"It's fine!" he said "No problem!"

So off we went to the paint store and to the new place, to paint the bathroom, and other areas forgotten by the landlady's painter.***

My mom was back at the paint store, fetching more primer, when the doorbell rang. I went downstairs to find one guy on my doorstep.

"So, where's do you want this?" he asked me. I told him the apartment was upstairs, and asked where the second mover was. He said "Don't you have someone here?"

"I told Aba it was up on a second floor, and that it was just me," I said, "I warned him, and he said it was okay."

"Well," said the mover (I think his name was Frank, so we'll call him that for now.) "That's Aba. He's kind of shitty. Maybe your neighbour can help."

My neighbour was sitting on the porch of the house next door, enjoying his beer and cigarette. "Hey, man!" Frank said, "You wanna help me move this stuff up the stairs for your new neighbour? You, know, do a good deed for a nice lady?"

"I dunno," said the neighbour, "She pretty?"

"Yeah, man, she's actually quite attractive," Frank assured him.

At which point I said, "Dude, no. I'll move the damn' things myself, if I have to, but you are not having this conversation here, in front of me, and expecting me not to feel completely creeped out by this."

Frank just looked at me. "The dresser's really heavy," he said.

"Fine." I went out onto the porch, in my jeans and "5,000 Years of Patriarchy, and All I Got Was This Lousy T-shirt" t-shirt, hating myself, hating the furniture, hating Aba and Frank and as-yet-nameless neighbour dude. "Hi, I'm [[Zingerella]], your new neighbour. Am I pretty enough for you to help with this furniture? I could really use a hand."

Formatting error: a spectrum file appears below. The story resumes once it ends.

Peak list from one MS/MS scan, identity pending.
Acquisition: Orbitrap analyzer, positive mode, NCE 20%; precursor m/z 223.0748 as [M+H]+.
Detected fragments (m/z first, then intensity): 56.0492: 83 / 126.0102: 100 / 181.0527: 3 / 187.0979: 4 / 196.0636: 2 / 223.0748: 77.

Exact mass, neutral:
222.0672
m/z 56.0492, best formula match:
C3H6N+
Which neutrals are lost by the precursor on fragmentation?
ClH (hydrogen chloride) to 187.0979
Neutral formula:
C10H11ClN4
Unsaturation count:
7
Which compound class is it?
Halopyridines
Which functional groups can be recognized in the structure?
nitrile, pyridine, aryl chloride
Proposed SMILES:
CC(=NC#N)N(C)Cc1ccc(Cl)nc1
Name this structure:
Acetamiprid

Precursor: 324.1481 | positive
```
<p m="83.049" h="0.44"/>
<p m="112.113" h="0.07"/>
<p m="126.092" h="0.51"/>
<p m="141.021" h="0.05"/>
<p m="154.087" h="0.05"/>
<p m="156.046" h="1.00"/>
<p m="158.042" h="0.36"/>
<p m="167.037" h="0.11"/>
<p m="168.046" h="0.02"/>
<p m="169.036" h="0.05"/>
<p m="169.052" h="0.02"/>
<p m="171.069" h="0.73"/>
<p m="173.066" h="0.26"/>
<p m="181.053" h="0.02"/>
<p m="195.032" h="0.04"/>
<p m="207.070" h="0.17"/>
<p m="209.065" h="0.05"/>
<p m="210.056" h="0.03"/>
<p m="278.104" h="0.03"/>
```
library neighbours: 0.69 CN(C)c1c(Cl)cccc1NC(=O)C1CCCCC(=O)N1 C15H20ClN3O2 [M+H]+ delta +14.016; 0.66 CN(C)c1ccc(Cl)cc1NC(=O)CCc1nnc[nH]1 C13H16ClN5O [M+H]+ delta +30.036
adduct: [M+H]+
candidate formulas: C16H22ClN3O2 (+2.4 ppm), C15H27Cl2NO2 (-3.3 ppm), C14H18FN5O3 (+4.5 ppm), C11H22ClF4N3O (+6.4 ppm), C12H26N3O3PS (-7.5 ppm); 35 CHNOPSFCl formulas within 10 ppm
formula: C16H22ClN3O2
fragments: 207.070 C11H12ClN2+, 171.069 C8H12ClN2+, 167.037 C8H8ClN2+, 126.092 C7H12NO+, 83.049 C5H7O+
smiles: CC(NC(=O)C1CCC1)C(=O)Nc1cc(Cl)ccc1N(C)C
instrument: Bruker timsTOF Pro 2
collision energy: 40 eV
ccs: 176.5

The neighour's name is Ron. He allowed as how he could help, but made no further mention of my appearance. I don't think he read my t-shirt.

So Frank and Ron moved the dresser and the wardrobe up the stairs and into my bedroom. Frank, who seemed have brought his girlfriend or some female friend along with him in the truck, asked loudly if I was moving into the place on my own, then if I was single, or if I had a boyfriend. I wished I had a girlfriend, so that I could truthfully say that my girlfriend hadn't been available that night.

The wardrobe door swung open, hitting my nice brass candle-lantern thingy and breaking the shade off the arm (does anyone know how to braze brass? I think it can be put back together, but I don't know how to do it.), but without committing further damage. I asked Ron what kind of pie he likes, and promised him a pie in payment for his moving assistance, after I get moved in. For some reason, in my mind, if I give Ron a pie, we're quits, whereas if I just accept a favour from him, there's some sort of imbalance in our interaction, and he gets to expect that I'll be super-duper nice to him or something. I wouldn't feel that way if he hadn't asked if I were pretty, though. I mean, I'd still take him baked goods to thank him for the help, but it would feel pleasant and neighbourly, rather than transactional and necessary.